Two retirements this season - in the opening race in Australia and again in Canada last month - have cost Hamilton dear in his battle for the Formula One world title with team-mate Nico Rosberg.
The 29-year-old heads into his home race 29 points adrift of Rosberg and in dire need of a result to quell the German's forward momentum after a run of three races in which he has heavily outscored the Briton.
But at a time when Hamilton was beginning to flex his muscles around Silverstone by posting the fastest lap on the quicker of Pirelli's two tyre compounds for this weekend - the medium - his car ground to a halt with 30 of the 90 minutes remaining.
The deep, collective groan could be heard from the majority of the 70,000-strong crowd at the Northamptonshire venue as Hamilton clambered out of the cockpit of a car that had stopped between turns three and four - The Loop and Aintree respectively. It was proof again Mercedes are far from bulletproof in a season they have so far dominated, although Hamilton must be wondering 'why me?' as Rosberg has avoided such issues.
The 29-year-old has so far finished in the top two in all eight races to eke out his margin over Hamilton, although he did suffer the same loss of ERS (energy recovery system) in Montreal.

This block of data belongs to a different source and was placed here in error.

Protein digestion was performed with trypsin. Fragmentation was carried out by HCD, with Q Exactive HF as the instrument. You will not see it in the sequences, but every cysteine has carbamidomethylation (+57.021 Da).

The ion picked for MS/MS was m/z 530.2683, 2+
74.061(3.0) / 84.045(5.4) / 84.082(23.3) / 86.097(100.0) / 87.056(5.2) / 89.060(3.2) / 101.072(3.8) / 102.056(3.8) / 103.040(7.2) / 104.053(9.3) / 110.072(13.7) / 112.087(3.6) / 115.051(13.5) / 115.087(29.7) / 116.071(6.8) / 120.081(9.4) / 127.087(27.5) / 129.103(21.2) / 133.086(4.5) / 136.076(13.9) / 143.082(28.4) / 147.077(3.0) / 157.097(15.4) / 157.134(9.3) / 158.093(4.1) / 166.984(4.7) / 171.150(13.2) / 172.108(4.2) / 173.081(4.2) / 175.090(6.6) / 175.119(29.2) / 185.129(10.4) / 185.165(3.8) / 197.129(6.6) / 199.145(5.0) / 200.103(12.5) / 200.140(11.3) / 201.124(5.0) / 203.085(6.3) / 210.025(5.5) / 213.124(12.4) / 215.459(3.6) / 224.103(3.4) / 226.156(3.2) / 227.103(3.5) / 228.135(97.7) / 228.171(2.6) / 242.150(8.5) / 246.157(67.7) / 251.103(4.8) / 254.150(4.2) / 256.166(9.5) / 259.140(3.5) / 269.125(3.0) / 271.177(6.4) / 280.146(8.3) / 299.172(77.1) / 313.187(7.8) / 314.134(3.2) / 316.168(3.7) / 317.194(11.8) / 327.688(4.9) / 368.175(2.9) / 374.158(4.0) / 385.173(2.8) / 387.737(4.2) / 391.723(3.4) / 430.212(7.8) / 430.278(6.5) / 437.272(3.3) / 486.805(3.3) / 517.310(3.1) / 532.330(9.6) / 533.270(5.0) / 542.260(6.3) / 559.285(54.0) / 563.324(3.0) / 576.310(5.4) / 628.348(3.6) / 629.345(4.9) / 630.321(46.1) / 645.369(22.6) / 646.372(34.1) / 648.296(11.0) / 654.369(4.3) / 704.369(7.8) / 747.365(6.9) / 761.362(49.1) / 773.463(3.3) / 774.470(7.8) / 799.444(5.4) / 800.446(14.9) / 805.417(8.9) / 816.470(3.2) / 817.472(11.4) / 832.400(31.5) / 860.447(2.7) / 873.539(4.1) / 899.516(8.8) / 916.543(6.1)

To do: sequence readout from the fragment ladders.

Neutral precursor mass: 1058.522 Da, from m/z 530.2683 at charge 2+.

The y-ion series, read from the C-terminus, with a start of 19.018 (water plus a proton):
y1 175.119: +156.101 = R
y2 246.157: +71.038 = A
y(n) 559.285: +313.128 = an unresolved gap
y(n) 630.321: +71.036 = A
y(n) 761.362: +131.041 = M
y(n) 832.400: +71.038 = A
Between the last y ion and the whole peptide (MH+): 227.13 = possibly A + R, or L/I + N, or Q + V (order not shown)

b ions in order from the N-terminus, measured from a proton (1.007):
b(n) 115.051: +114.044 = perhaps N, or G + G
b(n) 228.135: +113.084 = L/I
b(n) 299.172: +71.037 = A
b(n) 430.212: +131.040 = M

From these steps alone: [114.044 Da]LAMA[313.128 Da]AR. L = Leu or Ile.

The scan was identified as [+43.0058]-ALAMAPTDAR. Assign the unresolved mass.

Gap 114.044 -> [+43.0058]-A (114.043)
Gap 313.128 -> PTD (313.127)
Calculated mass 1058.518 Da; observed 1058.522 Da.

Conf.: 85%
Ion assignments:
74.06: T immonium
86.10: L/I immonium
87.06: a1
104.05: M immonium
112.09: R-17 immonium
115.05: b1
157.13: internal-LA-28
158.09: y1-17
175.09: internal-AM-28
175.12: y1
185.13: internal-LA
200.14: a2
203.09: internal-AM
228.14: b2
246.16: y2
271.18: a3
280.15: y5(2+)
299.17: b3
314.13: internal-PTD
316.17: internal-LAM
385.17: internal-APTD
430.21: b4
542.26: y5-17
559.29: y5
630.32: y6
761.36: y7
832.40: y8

However, whereas Rosberg managed to nurse his car to the runner-up spot, Hamilton's failure resulted in a loss of the rear brakes, and with it retirement. At least there will be some satisfaction in finishing 0.228 seconds ahead of Rosberg at the end of the two Friday sessions, with his best lap a one minute 34.508secs.
Again, as in FP1, only Fernando Alonso finished within a second of the dominant Mercedes duo, with the Ferrari star 0.736secs adrift of Hamilton. Red Bull pairing Daniel Ricciardo and Sebastian Vettel were fourth and fifth quickest respectively, just over a second off the pace, with Williams' Valtteri Bottas 1.5secs down in sixth.
Vettel is refusing to get stressed by a campaign that is proving to be one of his most difficult. Renault power unit problems have resulted in three retirements for the reigning four-times world champion this year, as many as he has suffered in the previous three seasons combined.
"Currently we don't have the car to win unless something out of the ordinary happens because at the moment Mercedes are in a position to win every race," he admitted. "That doesn't really matter because you still try to get the maximum out of your package. It's part of the game, You have good times, bad times, but right now I'm not stressing."